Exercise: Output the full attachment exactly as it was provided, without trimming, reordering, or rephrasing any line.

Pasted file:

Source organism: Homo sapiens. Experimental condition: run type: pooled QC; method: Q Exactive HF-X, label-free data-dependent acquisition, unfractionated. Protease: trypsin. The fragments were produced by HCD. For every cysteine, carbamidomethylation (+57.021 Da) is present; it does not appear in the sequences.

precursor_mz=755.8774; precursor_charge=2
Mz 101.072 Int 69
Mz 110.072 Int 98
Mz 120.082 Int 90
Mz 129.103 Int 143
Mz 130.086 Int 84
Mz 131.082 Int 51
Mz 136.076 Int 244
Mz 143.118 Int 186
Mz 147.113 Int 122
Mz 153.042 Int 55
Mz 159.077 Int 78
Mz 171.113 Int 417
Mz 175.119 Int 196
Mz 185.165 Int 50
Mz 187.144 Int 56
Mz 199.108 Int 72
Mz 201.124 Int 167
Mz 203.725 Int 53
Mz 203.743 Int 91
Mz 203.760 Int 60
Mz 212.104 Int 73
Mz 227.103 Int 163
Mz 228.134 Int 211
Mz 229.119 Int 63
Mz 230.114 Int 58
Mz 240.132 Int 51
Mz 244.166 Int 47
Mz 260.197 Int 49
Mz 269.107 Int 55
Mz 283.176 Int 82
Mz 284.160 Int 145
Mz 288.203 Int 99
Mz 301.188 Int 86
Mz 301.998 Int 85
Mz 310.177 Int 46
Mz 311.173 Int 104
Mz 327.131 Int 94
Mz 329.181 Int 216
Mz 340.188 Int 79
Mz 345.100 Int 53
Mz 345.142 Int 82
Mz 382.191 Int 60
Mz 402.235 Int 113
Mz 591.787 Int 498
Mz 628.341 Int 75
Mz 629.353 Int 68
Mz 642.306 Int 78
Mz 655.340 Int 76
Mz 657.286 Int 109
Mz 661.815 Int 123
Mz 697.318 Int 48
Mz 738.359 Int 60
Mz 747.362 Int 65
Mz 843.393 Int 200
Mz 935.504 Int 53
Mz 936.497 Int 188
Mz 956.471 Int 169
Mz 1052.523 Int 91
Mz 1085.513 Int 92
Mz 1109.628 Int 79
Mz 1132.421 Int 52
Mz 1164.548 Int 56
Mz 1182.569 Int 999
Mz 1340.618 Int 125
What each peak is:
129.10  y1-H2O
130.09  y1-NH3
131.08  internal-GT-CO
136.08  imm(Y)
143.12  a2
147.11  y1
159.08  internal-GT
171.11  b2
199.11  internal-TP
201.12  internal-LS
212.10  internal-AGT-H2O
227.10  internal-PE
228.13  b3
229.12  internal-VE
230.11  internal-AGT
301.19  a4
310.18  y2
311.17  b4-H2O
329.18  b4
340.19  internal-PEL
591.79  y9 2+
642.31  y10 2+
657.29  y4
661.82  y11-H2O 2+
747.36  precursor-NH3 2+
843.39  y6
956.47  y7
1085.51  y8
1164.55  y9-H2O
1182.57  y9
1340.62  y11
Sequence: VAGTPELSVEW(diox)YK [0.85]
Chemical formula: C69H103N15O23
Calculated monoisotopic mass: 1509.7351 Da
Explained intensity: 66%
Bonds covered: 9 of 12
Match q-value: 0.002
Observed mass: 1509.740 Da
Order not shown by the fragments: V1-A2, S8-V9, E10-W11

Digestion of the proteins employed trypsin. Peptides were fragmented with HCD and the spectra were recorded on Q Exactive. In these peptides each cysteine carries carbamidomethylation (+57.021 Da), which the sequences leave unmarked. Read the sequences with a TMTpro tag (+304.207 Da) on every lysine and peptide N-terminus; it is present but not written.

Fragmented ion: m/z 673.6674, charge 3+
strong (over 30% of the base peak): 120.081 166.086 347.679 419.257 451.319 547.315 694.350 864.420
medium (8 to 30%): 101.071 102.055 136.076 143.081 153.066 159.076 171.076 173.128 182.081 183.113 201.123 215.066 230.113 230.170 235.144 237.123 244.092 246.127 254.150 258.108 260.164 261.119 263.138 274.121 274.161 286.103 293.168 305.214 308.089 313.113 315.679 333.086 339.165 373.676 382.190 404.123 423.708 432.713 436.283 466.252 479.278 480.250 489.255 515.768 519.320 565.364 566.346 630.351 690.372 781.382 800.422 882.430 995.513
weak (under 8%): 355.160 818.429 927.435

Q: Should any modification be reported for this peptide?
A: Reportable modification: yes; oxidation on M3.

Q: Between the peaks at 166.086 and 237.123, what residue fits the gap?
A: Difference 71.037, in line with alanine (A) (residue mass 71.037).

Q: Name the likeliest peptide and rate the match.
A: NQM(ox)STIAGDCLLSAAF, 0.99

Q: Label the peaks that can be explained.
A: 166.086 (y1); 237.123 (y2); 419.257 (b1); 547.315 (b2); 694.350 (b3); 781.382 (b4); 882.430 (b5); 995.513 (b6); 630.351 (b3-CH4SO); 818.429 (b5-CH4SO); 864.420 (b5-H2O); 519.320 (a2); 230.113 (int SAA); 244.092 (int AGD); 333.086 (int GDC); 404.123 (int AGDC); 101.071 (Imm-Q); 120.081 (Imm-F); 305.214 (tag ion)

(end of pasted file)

Source organism: Homo sapiens. Experimental condition: run type: pooled QC; method: Q Exactive HF-X, label-free data-dependent acquisition, unfractionated. Protease: trypsin. The fragments were produced by HCD. For every cysteine, carbamidomethylation (+57.021 Da) is present; it does not appear in the sequences.

precursor_mz=755.8774; precursor_charge=2
Mz 101.072 Int 69
Mz 110.072 Int 98
Mz 120.082 Int 90
Mz 129.103 Int 143
Mz 130.086 Int 84
Mz 131.082 Int 51
Mz 136.076 Int 244
Mz 143.118 Int 186
Mz 147.113 Int 122
Mz 153.042 Int 55
Mz 159.077 Int 78
Mz 171.113 Int 417
Mz 175.119 Int 196
Mz 185.165 Int 50
Mz 187.144 Int 56
Mz 199.108 Int 72
Mz 201.124 Int 167
Mz 203.725 Int 53
Mz 203.743 Int 91
Mz 203.760 Int 60
Mz 212.104 Int 73
Mz 227.103 Int 163
Mz 228.134 Int 211
Mz 229.119 Int 63
Mz 230.114 Int 58
Mz 240.132 Int 51
Mz 244.166 Int 47
Mz 260.197 Int 49
Mz 269.107 Int 55
Mz 283.176 Int 82
Mz 284.160 Int 145
Mz 288.203 Int 99
Mz 301.188 Int 86
Mz 301.998 Int 85
Mz 310.177 Int 46
Mz 311.173 Int 104
Mz 327.131 Int 94
Mz 329.181 Int 216
Mz 340.188 Int 79
Mz 345.100 Int 53
Mz 345.142 Int 82
Mz 382.191 Int 60
Mz 402.235 Int 113
Mz 591.787 Int 498
Mz 628.341 Int 75
Mz 629.353 Int 68
Mz 642.306 Int 78
Mz 655.340 Int 76
Mz 657.286 Int 109
Mz 661.815 Int 123
Mz 697.318 Int 48
Mz 738.359 Int 60
Mz 747.362 Int 65
Mz 843.393 Int 200
Mz 935.504 Int 53
Mz 936.497 Int 188
Mz 956.471 Int 169
Mz 1052.523 Int 91
Mz 1085.513 Int 92
Mz 1109.628 Int 79
Mz 1132.421 Int 52
Mz 1164.548 Int 56
Mz 1182.569 Int 999
Mz 1340.618 Int 125
What each peak is:
129.10  y1-H2O
130.09  y1-NH3
131.08  internal-GT-CO
136.08  imm(Y)
143.12  a2
147.11  y1
159.08  internal-GT
171.11  b2
199.11  internal-TP
201.12  internal-LS
212.10  internal-AGT-H2O
227.10  internal-PE
228.13  b3
229.12  internal-VE
230.11  internal-AGT
301.19  a4
310.18  y2
311.17  b4-H2O
329.18  b4
340.19  internal-PEL
591.79  y9 2+
642.31  y10 2+
657.29  y4
661.82  y11-H2O 2+
747.36  precursor-NH3 2+
843.39  y6
956.47  y7
1085.51  y8
1164.55  y9-H2O
1182.57  y9
1340.62  y11
Sequence: VAGTPELSVEW(diox)YK [0.85]
Chemical formula: C69H103N15O23
Calculated monoisotopic mass: 1509.7351 Da
Explained intensity: 66%
Bonds covered: 9 of 12
Match q-value: 0.002
Observed mass: 1509.740 Da
Order not shown by the fragments: V1-A2, S8-V9, E10-W11

Digestion of the proteins employed trypsin. Peptides were fragmented with HCD and the spectra were recorded on Q Exactive. In these peptides each cysteine carries carbamidomethylation (+57.021 Da), which the sequences leave unmarked. Read the sequences with a TMTpro tag (+304.207 Da) on every lysine and peptide N-terminus; it is present but not written.

Fragmented ion: m/z 673.6674, charge 3+
strong (over 30% of the base peak): 120.081 166.086 347.679 419.257 451.319 547.315 694.350 864.420
medium (8 to 30%): 101.071 102.055 136.076 143.081 153.066 159.076 171.076 173.128 182.081 183.113 201.123 215.066 230.113 230.170 235.144 237.123 244.092 246.127 254.150 258.108 260.164 261.119 263.138 274.121 274.161 286.103 293.168 305.214 308.089 313.113 315.679 333.086 339.165 373.676 382.190 404.123 423.708 432.713 436.283 466.252 479.278 480.250 489.255 515.768 519.320 565.364 566.346 630.351 690.372 781.382 800.422 882.430 995.513
weak (under 8%): 355.160 818.429 927.435

Q: Should any modification be reported for this peptide?
A: Reportable modification: yes; oxidation on M3.

Q: Between the peaks at 166.086 and 237.123, what residue fits the gap?
A: Difference 71.037, in line with alanine (A) (residue mass 71.037).

Q: Name the likeliest peptide and rate the match.
A: NQM(ox)STIAGDCLLSAAF, 0.99

Q: Label the peaks that can be explained.
A: 166.086 (y1); 237.123 (y2); 419.257 (b1); 547.315 (b2); 694.350 (b3); 781.382 (b4); 882.430 (b5); 995.513 (b6); 630.351 (b3-CH4SO); 818.429 (b5-CH4SO); 864.420 (b5-H2O); 519.320 (a2); 230.113 (int SAA); 244.092 (int AGD); 333.086 (int GDC); 404.123 (int AGDC); 101.071 (Imm-Q); 120.081 (Imm-F); 305.214 (tag ion)